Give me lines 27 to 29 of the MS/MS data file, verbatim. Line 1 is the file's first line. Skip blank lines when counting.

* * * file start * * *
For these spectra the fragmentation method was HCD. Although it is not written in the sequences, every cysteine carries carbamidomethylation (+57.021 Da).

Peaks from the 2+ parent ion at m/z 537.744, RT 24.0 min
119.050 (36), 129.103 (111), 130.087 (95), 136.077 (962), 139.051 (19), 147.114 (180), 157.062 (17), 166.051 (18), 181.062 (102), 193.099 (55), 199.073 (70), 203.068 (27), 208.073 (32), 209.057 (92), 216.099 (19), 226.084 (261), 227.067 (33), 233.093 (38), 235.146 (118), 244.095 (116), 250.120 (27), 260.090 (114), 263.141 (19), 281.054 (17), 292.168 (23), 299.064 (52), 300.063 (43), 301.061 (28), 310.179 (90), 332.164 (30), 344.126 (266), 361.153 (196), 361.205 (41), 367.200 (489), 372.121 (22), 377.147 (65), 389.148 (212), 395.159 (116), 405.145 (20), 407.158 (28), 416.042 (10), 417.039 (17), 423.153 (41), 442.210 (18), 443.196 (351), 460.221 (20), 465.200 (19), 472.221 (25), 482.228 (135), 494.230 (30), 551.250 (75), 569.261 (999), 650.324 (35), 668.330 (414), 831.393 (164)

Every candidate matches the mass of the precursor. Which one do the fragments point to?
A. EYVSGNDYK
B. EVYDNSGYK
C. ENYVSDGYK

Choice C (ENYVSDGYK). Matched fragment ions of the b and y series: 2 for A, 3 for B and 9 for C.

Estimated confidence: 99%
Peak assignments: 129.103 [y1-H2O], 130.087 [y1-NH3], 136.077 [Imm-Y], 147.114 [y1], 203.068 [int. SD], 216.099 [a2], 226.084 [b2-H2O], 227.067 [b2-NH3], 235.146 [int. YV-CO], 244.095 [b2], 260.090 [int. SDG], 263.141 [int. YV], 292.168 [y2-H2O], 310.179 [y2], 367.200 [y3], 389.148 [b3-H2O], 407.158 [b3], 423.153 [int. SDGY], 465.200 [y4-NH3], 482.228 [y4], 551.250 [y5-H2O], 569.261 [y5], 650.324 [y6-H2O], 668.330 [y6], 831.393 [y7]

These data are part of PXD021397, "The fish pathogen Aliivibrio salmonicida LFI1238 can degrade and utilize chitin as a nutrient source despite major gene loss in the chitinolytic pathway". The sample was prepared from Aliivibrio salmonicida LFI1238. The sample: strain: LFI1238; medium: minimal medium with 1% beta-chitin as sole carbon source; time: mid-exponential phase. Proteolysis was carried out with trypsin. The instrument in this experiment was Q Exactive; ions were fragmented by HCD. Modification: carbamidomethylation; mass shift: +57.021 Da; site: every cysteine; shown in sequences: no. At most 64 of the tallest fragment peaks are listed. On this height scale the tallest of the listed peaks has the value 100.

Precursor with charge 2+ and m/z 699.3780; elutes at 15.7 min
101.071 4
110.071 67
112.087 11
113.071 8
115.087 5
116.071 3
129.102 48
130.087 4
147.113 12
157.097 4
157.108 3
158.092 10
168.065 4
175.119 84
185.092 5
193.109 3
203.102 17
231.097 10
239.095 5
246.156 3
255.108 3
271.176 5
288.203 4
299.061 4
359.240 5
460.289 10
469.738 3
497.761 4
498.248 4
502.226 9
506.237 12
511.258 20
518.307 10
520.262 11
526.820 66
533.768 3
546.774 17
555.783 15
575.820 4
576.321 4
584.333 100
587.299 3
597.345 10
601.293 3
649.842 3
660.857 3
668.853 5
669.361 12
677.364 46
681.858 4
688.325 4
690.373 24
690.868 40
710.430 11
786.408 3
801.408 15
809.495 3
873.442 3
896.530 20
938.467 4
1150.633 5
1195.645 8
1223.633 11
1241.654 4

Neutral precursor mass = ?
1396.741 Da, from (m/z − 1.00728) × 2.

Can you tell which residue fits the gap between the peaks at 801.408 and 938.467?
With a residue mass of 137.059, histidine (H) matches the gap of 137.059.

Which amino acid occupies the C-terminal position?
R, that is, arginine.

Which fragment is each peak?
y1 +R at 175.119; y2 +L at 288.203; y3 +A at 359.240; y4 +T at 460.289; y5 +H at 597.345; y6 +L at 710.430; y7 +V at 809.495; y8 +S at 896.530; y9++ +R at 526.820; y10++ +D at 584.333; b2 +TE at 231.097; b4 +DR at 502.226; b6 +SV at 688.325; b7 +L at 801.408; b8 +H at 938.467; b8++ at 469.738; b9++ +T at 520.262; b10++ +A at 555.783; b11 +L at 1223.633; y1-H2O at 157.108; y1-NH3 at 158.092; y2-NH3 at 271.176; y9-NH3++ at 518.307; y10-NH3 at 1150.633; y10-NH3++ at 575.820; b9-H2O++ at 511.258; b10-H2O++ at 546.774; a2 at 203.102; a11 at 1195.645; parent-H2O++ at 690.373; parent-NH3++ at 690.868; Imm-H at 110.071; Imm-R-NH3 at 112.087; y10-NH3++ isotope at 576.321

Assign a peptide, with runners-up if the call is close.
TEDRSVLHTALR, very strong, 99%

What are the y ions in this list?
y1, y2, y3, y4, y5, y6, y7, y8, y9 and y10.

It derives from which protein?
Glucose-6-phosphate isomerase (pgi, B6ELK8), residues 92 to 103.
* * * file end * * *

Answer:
185.092 5
193.109 3
203.102 17